I red in the description that each LED can be controlled individually. How is that done? How many signals you you need for that? Would an Arduino Nano be capable of handling the complexity?
I used this site as a good source of how to control the leds: Neopixel timing
You need to be able to send a signal that is high for only about 450nanoseconds (+-100), which is the critical part in your code for the timing. I used a slightly more powerful microcontroller than arduino to have some more room to play with, but as is documented on that site, even with a normal arduino you can perfectly control them :).

flyingangel

#7
Jan 01, 2016, 12:51 pm Last Edit: Jan 01, 2016, 01:00 pm by flyingangel
Hi!

There is a realy great library, if you want to use an easy code on your Arduino: FastLED

I use this library for my projects and its realy easy to control hundreds of LEDs in one string.

racemaniac

#8
Jan 04, 2016, 05:32 pm Last Edit: Jan 04, 2016, 05:32 pm by racemaniac
Hi!

There is a realy great library, if you want to use an easy code on your Arduino: FastLED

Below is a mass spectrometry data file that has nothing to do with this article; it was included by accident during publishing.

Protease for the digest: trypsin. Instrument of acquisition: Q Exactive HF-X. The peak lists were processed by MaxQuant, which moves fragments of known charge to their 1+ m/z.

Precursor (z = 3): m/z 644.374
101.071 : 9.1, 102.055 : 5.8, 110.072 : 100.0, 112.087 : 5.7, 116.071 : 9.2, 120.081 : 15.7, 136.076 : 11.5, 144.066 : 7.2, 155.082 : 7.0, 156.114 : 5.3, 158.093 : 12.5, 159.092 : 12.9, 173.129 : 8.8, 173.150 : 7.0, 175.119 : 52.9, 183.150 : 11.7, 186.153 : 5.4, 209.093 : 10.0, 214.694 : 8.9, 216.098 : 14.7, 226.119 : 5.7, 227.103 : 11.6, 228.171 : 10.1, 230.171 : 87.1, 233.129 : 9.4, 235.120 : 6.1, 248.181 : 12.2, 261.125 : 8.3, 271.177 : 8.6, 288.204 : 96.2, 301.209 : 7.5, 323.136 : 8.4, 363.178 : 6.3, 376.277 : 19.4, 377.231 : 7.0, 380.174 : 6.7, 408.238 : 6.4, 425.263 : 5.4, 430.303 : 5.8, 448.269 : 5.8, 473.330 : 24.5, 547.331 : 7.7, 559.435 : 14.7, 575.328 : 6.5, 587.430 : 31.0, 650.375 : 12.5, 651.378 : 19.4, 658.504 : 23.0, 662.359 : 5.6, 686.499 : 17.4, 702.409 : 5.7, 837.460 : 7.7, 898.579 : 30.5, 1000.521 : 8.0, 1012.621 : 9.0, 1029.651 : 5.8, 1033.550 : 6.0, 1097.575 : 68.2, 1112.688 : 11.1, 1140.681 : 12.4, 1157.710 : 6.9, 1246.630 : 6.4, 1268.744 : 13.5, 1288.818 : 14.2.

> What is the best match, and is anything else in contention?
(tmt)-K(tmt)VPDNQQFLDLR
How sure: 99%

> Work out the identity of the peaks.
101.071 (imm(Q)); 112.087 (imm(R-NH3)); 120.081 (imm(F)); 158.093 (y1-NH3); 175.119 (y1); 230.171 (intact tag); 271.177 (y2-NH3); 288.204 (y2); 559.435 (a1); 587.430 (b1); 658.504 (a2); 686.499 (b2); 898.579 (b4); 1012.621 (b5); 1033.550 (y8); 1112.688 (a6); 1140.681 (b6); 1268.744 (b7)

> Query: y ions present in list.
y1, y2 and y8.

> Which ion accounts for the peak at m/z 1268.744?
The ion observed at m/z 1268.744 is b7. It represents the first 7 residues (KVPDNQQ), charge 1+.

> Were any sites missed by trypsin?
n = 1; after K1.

I use this library for my projects and its realy easy to control hundreds of LEDs in one string.
I came across that library, but the protocol is so simple i decided to just do my own implementation :). It also gives me greater flexibility in multitasking on the microcontroller while sending data to the leds.
the only hard thing about the protocol is the timing of the 0/1 bit, but it isn't that hard to solve :).
I used the following article as a basis of how i should handle the timing, and that made it very easy to both play sound & control the leds at the same time: Neopixel timing

Protonerd

I came across that library, but the protocol is so simple i decided to just do my own implementation :). It also gives me greater flexibility in multitasking on the microcontroller while sending data to the leds.